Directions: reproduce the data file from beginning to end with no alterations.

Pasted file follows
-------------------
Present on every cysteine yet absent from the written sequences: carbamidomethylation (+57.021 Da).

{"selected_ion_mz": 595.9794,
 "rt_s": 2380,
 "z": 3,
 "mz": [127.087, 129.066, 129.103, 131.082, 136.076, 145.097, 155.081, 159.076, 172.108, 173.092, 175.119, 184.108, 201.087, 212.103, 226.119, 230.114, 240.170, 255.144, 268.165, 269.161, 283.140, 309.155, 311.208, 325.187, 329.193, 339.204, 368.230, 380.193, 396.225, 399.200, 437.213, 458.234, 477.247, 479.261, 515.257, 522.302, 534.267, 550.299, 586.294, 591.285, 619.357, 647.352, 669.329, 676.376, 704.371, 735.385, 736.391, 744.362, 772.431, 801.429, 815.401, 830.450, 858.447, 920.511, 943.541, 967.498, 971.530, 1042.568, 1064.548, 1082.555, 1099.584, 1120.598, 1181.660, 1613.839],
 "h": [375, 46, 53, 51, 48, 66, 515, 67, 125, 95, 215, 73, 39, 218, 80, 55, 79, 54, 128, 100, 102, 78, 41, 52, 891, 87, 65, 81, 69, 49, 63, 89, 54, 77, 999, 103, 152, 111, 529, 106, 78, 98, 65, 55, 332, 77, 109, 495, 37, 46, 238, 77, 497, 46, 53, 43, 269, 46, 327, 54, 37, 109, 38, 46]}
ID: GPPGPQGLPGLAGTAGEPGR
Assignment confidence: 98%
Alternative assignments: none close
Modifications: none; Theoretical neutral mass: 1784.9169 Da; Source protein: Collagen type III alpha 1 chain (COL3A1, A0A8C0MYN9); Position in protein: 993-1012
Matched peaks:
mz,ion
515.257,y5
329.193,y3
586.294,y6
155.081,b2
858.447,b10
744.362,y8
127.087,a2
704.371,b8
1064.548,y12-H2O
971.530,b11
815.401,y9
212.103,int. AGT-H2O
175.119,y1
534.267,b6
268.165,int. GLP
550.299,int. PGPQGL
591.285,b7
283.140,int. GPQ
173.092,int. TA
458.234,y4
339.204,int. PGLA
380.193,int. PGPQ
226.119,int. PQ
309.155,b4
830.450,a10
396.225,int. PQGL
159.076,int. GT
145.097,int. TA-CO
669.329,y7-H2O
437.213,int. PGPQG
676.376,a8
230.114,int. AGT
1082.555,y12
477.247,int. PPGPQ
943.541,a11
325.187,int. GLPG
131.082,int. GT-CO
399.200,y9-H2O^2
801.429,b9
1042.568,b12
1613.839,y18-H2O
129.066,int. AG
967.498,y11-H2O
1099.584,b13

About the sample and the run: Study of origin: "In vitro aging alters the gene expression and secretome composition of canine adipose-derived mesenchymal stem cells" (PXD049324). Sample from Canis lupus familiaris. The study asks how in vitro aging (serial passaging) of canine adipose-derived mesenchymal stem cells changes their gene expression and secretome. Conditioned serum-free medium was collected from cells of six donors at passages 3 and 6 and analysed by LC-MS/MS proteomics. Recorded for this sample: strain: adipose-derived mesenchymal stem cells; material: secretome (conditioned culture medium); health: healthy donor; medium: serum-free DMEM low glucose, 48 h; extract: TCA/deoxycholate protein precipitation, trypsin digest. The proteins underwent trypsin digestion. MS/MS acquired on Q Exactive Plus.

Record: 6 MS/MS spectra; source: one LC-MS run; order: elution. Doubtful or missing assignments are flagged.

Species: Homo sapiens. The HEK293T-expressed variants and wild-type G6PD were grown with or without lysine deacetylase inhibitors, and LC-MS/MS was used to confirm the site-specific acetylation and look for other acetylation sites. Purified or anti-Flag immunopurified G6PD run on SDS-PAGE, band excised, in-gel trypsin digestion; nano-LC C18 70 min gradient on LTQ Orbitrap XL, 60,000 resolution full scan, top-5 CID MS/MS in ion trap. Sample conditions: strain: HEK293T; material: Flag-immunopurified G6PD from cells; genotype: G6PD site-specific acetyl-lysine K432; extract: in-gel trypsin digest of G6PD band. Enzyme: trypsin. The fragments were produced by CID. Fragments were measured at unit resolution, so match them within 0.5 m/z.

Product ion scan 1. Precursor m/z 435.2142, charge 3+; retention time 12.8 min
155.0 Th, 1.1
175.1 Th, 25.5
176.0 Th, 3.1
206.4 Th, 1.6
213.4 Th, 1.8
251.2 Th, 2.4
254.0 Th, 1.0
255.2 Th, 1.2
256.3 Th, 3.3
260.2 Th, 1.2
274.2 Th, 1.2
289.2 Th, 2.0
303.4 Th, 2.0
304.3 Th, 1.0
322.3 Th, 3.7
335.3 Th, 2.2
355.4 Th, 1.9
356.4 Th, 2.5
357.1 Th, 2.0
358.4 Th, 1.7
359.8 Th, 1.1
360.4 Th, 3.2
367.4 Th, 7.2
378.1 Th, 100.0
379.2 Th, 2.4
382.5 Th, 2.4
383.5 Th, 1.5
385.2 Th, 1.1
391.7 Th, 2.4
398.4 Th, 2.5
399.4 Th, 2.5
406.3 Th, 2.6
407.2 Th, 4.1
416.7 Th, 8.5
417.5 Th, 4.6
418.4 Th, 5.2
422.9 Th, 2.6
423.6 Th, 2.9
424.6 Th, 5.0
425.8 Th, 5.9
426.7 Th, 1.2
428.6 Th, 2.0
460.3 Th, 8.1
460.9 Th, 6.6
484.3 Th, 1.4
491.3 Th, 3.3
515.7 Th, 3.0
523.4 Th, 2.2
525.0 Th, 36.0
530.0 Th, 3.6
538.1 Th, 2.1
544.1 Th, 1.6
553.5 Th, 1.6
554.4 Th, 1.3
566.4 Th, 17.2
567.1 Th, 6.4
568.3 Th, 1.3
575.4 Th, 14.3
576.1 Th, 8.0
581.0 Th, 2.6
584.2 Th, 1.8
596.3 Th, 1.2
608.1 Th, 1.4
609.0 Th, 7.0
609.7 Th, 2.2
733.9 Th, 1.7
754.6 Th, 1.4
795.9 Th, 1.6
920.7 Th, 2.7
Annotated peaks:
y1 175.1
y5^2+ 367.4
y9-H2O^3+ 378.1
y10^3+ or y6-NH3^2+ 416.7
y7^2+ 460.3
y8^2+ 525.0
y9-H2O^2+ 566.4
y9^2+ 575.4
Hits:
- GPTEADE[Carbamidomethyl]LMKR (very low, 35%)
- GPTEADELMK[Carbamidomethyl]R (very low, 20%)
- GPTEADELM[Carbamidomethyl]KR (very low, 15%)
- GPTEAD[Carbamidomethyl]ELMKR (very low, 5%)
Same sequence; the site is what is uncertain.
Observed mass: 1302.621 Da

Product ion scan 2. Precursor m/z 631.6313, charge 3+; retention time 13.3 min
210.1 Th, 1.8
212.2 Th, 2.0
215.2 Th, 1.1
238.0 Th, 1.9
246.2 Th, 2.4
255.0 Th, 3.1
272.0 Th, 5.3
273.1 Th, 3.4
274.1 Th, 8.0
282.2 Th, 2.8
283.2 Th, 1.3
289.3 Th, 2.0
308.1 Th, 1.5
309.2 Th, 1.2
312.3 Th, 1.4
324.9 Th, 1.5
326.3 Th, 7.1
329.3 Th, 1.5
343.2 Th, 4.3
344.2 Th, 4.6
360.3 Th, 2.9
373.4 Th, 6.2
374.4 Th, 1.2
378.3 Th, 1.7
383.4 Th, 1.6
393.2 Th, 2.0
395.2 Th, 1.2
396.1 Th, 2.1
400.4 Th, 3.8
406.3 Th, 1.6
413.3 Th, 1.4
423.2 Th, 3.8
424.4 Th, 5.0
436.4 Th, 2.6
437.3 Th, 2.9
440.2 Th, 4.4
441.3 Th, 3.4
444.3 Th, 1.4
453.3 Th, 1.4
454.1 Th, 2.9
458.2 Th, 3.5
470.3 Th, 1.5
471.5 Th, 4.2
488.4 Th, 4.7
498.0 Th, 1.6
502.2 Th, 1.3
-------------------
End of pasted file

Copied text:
Present on every cysteine yet absent from the written sequences: carbamidomethylation (+57.021 Da).

{"selected_ion_mz": 595.9794,
 "rt_s": 2380,
 "z": 3,
 "mz": [127.087, 129.066, 129.103, 131.082, 136.076, 145.097, 155.081, 159.076, 172.108, 173.092, 175.119, 184.108, 201.087, 212.103, 226.119, 230.114, 240.170, 255.144, 268.165, 269.161, 283.140, 309.155, 311.208, 325.187, 329.193, 339.204, 368.230, 380.193, 396.225, 399.200, 437.213, 458.234, 477.247, 479.261, 515.257, 522.302, 534.267, 550.299, 586.294, 591.285, 619.357, 647.352, 669.329, 676.376, 704.371, 735.385, 736.391, 744.362, 772.431, 801.429, 815.401, 830.450, 858.447, 920.511, 943.541, 967.498, 971.530, 1042.568, 1064.548, 1082.555, 1099.584, 1120.598, 1181.660, 1613.839],
 "h": [375, 46, 53, 51, 48, 66, 515, 67, 125, 95, 215, 73, 39, 218, 80, 55, 79, 54, 128, 100, 102, 78, 41, 52, 891, 87, 65, 81, 69, 49, 63, 89, 54, 77, 999, 103, 152, 111, 529, 106, 78, 98, 65, 55, 332, 77, 109, 495, 37, 46, 238, 77, 497, 46, 53, 43, 269, 46, 327, 54, 37, 109, 38, 46]}
ID: GPPGPQGLPGLAGTAGEPGR
Assignment confidence: 98%
Alternative assignments: none close
Modifications: none; Theoretical neutral mass: 1784.9169 Da; Source protein: Collagen type III alpha 1 chain (COL3A1, A0A8C0MYN9); Position in protein: 993-1012
Matched peaks:
mz,ion
515.257,y5
329.193,y3
586.294,y6
155.081,b2
858.447,b10
744.362,y8
127.087,a2
704.371,b8
1064.548,y12-H2O
971.530,b11
815.401,y9
212.103,int. AGT-H2O
175.119,y1
534.267,b6
268.165,int. GLP
550.299,int. PGPQGL
591.285,b7
283.140,int. GPQ
173.092,int. TA
458.234,y4
339.204,int. PGLA
380.193,int. PGPQ
226.119,int. PQ
309.155,b4
830.450,a10
396.225,int. PQGL
159.076,int. GT
145.097,int. TA-CO
669.329,y7-H2O
437.213,int. PGPQG
676.376,a8
230.114,int. AGT
1082.555,y12
477.247,int. PPGPQ
943.541,a11
325.187,int. GLPG
131.082,int. GT-CO
399.200,y9-H2O^2
801.429,b9
1042.568,b12
1613.839,y18-H2O
129.066,int. AG
967.498,y11-H2O
1099.584,b13

About the sample and the run: Study of origin: "In vitro aging alters the gene expression and secretome composition of canine adipose-derived mesenchymal stem cells" (PXD049324). Sample from Canis lupus familiaris. The study asks how in vitro aging (serial passaging) of canine adipose-derived mesenchymal stem cells changes their gene expression and secretome. Conditioned serum-free medium was collected from cells of six donors at passages 3 and 6 and analysed by LC-MS/MS proteomics. Recorded for this sample: strain: adipose-derived mesenchymal stem cells; material: secretome (conditioned culture medium); health: healthy donor; medium: serum-free DMEM low glucose, 48 h; extract: TCA/deoxycholate protein precipitation, trypsin digest. The proteins underwent trypsin digestion. MS/MS acquired on Q Exactive Plus.

Record: 6 MS/MS spectra; source: one LC-MS run; order: elution. Doubtful or missing assignments are flagged.

Species: Homo sapiens. The HEK293T-expressed variants and wild-type G6PD were grown with or without lysine deacetylase inhibitors, and LC-MS/MS was used to confirm the site-specific acetylation and look for other acetylation sites. Purified or anti-Flag immunopurified G6PD run on SDS-PAGE, band excised, in-gel trypsin digestion; nano-LC C18 70 min gradient on LTQ Orbitrap XL, 60,000 resolution full scan, top-5 CID MS/MS in ion trap. Sample conditions: strain: HEK293T; material: Flag-immunopurified G6PD from cells; genotype: G6PD site-specific acetyl-lysine K432; extract: in-gel trypsin digest of G6PD band. Enzyme: trypsin. The fragments were produced by CID. Fragments were measured at unit resolution, so match them within 0.5 m/z.

Product ion scan 1. Precursor m/z 435.2142, charge 3+; retention time 12.8 min
155.0 Th, 1.1
175.1 Th, 25.5
176.0 Th, 3.1
206.4 Th, 1.6
213.4 Th, 1.8
251.2 Th, 2.4
254.0 Th, 1.0
255.2 Th, 1.2
256.3 Th, 3.3
260.2 Th, 1.2
274.2 Th, 1.2
289.2 Th, 2.0
303.4 Th, 2.0
304.3 Th, 1.0
322.3 Th, 3.7
335.3 Th, 2.2
355.4 Th, 1.9
356.4 Th, 2.5
357.1 Th, 2.0
358.4 Th, 1.7
359.8 Th, 1.1
360.4 Th, 3.2
367.4 Th, 7.2
378.1 Th, 100.0
379.2 Th, 2.4
382.5 Th, 2.4
383.5 Th, 1.5
385.2 Th, 1.1
391.7 Th, 2.4
398.4 Th, 2.5
399.4 Th, 2.5
406.3 Th, 2.6
407.2 Th, 4.1
416.7 Th, 8.5
417.5 Th, 4.6
418.4 Th, 5.2
422.9 Th, 2.6
423.6 Th, 2.9
424.6 Th, 5.0
425.8 Th, 5.9
426.7 Th, 1.2
428.6 Th, 2.0
460.3 Th, 8.1
460.9 Th, 6.6
484.3 Th, 1.4
491.3 Th, 3.3
515.7 Th, 3.0
523.4 Th, 2.2
525.0 Th, 36.0
530.0 Th, 3.6
538.1 Th, 2.1
544.1 Th, 1.6
553.5 Th, 1.6
554.4 Th, 1.3
566.4 Th, 17.2
567.1 Th, 6.4
568.3 Th, 1.3
575.4 Th, 14.3
576.1 Th, 8.0
581.0 Th, 2.6
584.2 Th, 1.8
596.3 Th, 1.2
608.1 Th, 1.4
609.0 Th, 7.0
609.7 Th, 2.2
733.9 Th, 1.7
754.6 Th, 1.4
795.9 Th, 1.6
920.7 Th, 2.7
Annotated peaks:
y1 175.1
y5^2+ 367.4
y9-H2O^3+ 378.1
y10^3+ or y6-NH3^2+ 416.7
y7^2+ 460.3
y8^2+ 525.0
y9-H2O^2+ 566.4
y9^2+ 575.4
Hits:
- GPTEADE[Carbamidomethyl]LMKR (very low, 35%)
- GPTEADELMK[Carbamidomethyl]R (very low, 20%)
- GPTEADELM[Carbamidomethyl]KR (very low, 15%)
- GPTEAD[Carbamidomethyl]ELMKR (very low, 5%)
Same sequence; the site is what is uncertain.
Observed mass: 1302.621 Da

Product ion scan 2. Precursor m/z 631.6313, charge 3+; retention time 13.3 min
210.1 Th, 1.8
212.2 Th, 2.0
215.2 Th, 1.1
238.0 Th, 1.9
246.2 Th, 2.4
255.0 Th, 3.1
272.0 Th, 5.3
273.1 Th, 3.4
274.1 Th, 8.0
282.2 Th, 2.8
283.2 Th, 1.3
289.3 Th, 2.0
308.1 Th, 1.5
309.2 Th, 1.2
312.3 Th, 1.4
324.9 Th, 1.5
326.3 Th, 7.1
329.3 Th, 1.5
343.2 Th, 4.3
344.2 Th, 4.6
360.3 Th, 2.9
373.4 Th, 6.2
374.4 Th, 1.2
378.3 Th, 1.7
383.4 Th, 1.6
393.2 Th, 2.0
395.2 Th, 1.2
396.1 Th, 2.1
400.4 Th, 3.8
406.3 Th, 1.6
413.3 Th, 1.4
423.2 Th, 3.8
424.4 Th, 5.0
436.4 Th, 2.6
437.3 Th, 2.9
440.2 Th, 4.4
441.3 Th, 3.4
444.3 Th, 1.4
453.3 Th, 1.4
454.1 Th, 2.9
458.2 Th, 3.5
470.3 Th, 1.5
471.5 Th, 4.2
488.4 Th, 4.7
498.0 Th, 1.6
502.2 Th, 1.3